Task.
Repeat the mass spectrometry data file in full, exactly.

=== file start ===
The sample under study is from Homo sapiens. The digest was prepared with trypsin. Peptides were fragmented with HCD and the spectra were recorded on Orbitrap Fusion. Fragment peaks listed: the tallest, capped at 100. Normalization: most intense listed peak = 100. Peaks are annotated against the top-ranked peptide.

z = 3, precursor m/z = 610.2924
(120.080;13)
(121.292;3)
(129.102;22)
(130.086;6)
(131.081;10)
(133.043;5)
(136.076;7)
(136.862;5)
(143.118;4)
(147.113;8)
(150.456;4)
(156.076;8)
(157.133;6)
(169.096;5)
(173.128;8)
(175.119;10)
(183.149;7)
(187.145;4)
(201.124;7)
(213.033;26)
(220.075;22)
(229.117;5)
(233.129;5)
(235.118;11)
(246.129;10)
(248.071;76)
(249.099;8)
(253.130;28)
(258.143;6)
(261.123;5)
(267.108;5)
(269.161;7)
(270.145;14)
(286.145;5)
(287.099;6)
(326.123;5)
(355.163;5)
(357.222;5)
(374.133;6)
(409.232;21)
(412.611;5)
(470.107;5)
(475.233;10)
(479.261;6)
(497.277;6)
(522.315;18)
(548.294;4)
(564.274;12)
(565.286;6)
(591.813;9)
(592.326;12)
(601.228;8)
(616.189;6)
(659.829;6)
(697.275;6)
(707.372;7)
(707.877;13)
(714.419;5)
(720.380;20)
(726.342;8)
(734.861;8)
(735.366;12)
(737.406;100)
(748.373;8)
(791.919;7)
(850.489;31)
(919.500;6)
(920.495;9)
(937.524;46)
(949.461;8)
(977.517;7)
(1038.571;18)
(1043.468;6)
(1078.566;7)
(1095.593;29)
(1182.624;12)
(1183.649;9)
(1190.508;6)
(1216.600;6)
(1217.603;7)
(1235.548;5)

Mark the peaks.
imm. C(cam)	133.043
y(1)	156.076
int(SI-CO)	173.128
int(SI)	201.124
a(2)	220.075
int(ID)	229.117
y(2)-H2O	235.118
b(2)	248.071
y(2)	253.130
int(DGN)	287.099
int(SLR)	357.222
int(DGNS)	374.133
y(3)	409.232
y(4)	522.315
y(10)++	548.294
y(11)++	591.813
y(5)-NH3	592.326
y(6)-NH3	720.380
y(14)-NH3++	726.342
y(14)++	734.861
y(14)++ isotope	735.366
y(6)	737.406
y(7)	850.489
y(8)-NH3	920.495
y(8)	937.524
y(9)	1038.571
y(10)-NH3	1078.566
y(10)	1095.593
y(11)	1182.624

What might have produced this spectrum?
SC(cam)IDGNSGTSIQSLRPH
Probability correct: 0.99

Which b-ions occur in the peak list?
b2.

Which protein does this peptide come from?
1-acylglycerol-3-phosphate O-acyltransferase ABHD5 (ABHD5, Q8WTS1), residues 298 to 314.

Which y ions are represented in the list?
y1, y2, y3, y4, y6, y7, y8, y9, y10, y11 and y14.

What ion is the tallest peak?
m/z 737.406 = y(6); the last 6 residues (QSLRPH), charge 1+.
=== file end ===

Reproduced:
The sample under study is from Homo sapiens. The digest was prepared with trypsin. Peptides were fragmented with HCD and the spectra were recorded on Orbitrap Fusion. Fragment peaks listed: the tallest, capped at 100. Normalization: most intense listed peak = 100. Peaks are annotated against the top-ranked peptide.

z = 3, precursor m/z = 610.2924
(120.080;13)
(121.292;3)
(129.102;22)
(130.086;6)
(131.081;10)
(133.043;5)
(136.076;7)
(136.862;5)
(143.118;4)
(147.113;8)
(150.456;4)
(156.076;8)
(157.133;6)
(169.096;5)
(173.128;8)
(175.119;10)
(183.149;7)
(187.145;4)
(201.124;7)
(213.033;26)
(220.075;22)
(229.117;5)
(233.129;5)
(235.118;11)
(246.129;10)
(248.071;76)
(249.099;8)
(253.130;28)
(258.143;6)
(261.123;5)
(267.108;5)
(269.161;7)
(270.145;14)
(286.145;5)
(287.099;6)
(326.123;5)
(355.163;5)
(357.222;5)
(374.133;6)
(409.232;21)
(412.611;5)
(470.107;5)
(475.233;10)
(479.261;6)
(497.277;6)
(522.315;18)
(548.294;4)
(564.274;12)
(565.286;6)
(591.813;9)
(592.326;12)
(601.228;8)
(616.189;6)
(659.829;6)
(697.275;6)
(707.372;7)
(707.877;13)
(714.419;5)
(720.380;20)
(726.342;8)
(734.861;8)
(735.366;12)
(737.406;100)
(748.373;8)
(791.919;7)
(850.489;31)
(919.500;6)
(920.495;9)
(937.524;46)
(949.461;8)
(977.517;7)
(1038.571;18)
(1043.468;6)
(1078.566;7)
(1095.593;29)
(1182.624;12)
(1183.649;9)
(1190.508;6)
(1216.600;6)
(1217.603;7)
(1235.548;5)

Mark the peaks.
imm. C(cam)	133.043
y(1)	156.076
int(SI-CO)	173.128
int(SI)	201.124
a(2)	220.075
int(ID)	229.117
y(2)-H2O	235.118
b(2)	248.071
y(2)	253.130
int(DGN)	287.099
int(SLR)	357.222
int(DGNS)	374.133
y(3)	409.232
y(4)	522.315
y(10)++	548.294
y(11)++	591.813
y(5)-NH3	592.326
y(6)-NH3	720.380
y(14)-NH3++	726.342
y(14)++	734.861
y(14)++ isotope	735.366
y(6)	737.406
y(7)	850.489
y(8)-NH3	920.495
y(8)	937.524
y(9)	1038.571
y(10)-NH3	1078.566
y(10)	1095.593
y(11)	1182.624

What might have produced this spectrum?
SC(cam)IDGNSGTSIQSLRPH
Probability correct: 0.99

Which b-ions occur in the peak list?
b2.

Which protein does this peptide come from?
1-acylglycerol-3-phosphate O-acyltransferase ABHD5 (ABHD5, Q8WTS1), residues 298 to 314.

Which y ions are represented in the list?
y1, y2, y3, y4, y6, y7, y8, y9, y10, y11 and y14.

What ion is the tallest peak?
m/z 737.406 = y(6); the last 6 residues (QSLRPH), charge 1+.